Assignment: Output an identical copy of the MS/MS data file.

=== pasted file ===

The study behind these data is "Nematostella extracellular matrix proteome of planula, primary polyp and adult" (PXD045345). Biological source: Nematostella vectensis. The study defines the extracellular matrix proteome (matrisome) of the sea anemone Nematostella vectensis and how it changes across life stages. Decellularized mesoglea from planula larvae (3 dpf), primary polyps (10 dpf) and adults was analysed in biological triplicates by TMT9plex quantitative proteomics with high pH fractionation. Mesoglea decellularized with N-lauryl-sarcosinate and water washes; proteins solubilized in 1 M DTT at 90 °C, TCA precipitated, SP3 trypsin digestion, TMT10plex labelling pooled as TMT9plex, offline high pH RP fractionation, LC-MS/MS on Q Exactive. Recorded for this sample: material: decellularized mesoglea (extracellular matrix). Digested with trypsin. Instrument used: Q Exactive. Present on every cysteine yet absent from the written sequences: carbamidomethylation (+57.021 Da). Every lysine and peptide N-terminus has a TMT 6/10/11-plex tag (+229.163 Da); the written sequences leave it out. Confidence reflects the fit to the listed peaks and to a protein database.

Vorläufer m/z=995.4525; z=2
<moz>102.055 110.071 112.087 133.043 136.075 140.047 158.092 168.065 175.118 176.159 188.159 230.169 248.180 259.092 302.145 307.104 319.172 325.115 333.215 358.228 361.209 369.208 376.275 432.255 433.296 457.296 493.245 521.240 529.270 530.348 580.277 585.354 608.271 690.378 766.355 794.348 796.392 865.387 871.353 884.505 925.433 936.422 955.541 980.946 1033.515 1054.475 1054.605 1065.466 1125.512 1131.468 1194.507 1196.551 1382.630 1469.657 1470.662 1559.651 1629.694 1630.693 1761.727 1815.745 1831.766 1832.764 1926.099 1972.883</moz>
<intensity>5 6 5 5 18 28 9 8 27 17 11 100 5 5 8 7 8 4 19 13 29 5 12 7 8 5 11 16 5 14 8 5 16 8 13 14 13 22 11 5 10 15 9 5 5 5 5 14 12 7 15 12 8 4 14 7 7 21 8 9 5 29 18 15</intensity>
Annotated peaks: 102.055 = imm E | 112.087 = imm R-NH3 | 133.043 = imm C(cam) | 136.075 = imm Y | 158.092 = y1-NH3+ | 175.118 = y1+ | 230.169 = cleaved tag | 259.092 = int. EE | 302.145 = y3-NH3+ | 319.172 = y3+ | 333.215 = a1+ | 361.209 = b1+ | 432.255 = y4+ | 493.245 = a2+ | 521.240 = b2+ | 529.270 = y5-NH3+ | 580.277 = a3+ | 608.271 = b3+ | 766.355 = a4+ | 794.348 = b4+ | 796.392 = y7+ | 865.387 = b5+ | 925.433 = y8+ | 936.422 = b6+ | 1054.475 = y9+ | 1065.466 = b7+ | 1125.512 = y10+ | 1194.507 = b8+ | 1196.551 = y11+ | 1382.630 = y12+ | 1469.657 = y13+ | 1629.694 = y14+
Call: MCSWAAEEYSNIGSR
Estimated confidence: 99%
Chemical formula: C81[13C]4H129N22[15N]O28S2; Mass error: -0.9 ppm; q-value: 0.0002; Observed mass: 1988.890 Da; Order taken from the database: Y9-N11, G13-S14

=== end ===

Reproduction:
The study behind these data is "Nematostella extracellular matrix proteome of planula, primary polyp and adult" (PXD045345). Biological source: Nematostella vectensis. The study defines the extracellular matrix proteome (matrisome) of the sea anemone Nematostella vectensis and how it changes across life stages. Decellularized mesoglea from planula larvae (3 dpf), primary polyps (10 dpf) and adults was analysed in biological triplicates by TMT9plex quantitative proteomics with high pH fractionation. Mesoglea decellularized with N-lauryl-sarcosinate and water washes; proteins solubilized in 1 M DTT at 90 °C, TCA precipitated, SP3 trypsin digestion, TMT10plex labelling pooled as TMT9plex, offline high pH RP fractionation, LC-MS/MS on Q Exactive. Recorded for this sample: material: decellularized mesoglea (extracellular matrix). Digested with trypsin. Instrument used: Q Exactive. Present on every cysteine yet absent from the written sequences: carbamidomethylation (+57.021 Da). Every lysine and peptide N-terminus has a TMT 6/10/11-plex tag (+229.163 Da); the written sequences leave it out. Confidence reflects the fit to the listed peaks and to a protein database.

Vorläufer m/z=995.4525; z=2
<moz>102.055 110.071 112.087 133.043 136.075 140.047 158.092 168.065 175.118 176.159 188.159 230.169 248.180 259.092 302.145 307.104 319.172 325.115 333.215 358.228 361.209 369.208 376.275 432.255 433.296 457.296 493.245 521.240 529.270 530.348 580.277 585.354 608.271 690.378 766.355 794.348 796.392 865.387 871.353 884.505 925.433 936.422 955.541 980.946 1033.515 1054.475 1054.605 1065.466 1125.512 1131.468 1194.507 1196.551 1382.630 1469.657 1470.662 1559.651 1629.694 1630.693 1761.727 1815.745 1831.766 1832.764 1926.099 1972.883</moz>
<intensity>5 6 5 5 18 28 9 8 27 17 11 100 5 5 8 7 8 4 19 13 29 5 12 7 8 5 11 16 5 14 8 5 16 8 13 14 13 22 11 5 10 15 9 5 5 5 5 14 12 7 15 12 8 4 14 7 7 21 8 9 5 29 18 15</intensity>
Annotated peaks: 102.055 = imm E | 112.087 = imm R-NH3 | 133.043 = imm C(cam) | 136.075 = imm Y | 158.092 = y1-NH3+ | 175.118 = y1+ | 230.169 = cleaved tag | 259.092 = int. EE | 302.145 = y3-NH3+ | 319.172 = y3+ | 333.215 = a1+ | 361.209 = b1+ | 432.255 = y4+ | 493.245 = a2+ | 521.240 = b2+ | 529.270 = y5-NH3+ | 580.277 = a3+ | 608.271 = b3+ | 766.355 = a4+ | 794.348 = b4+ | 796.392 = y7+ | 865.387 = b5+ | 925.433 = y8+ | 936.422 = b6+ | 1054.475 = y9+ | 1065.466 = b7+ | 1125.512 = y10+ | 1194.507 = b8+ | 1196.551 = y11+ | 1382.630 = y12+ | 1469.657 = y13+ | 1629.694 = y14+
Call: MCSWAAEEYSNIGSR
Estimated confidence: 99%
Chemical formula: C81[13C]4H129N22[15N]O28S2; Mass error: -0.9 ppm; q-value: 0.0002; Observed mass: 1988.890 Da; Order taken from the database: Y9-N11, G13-S14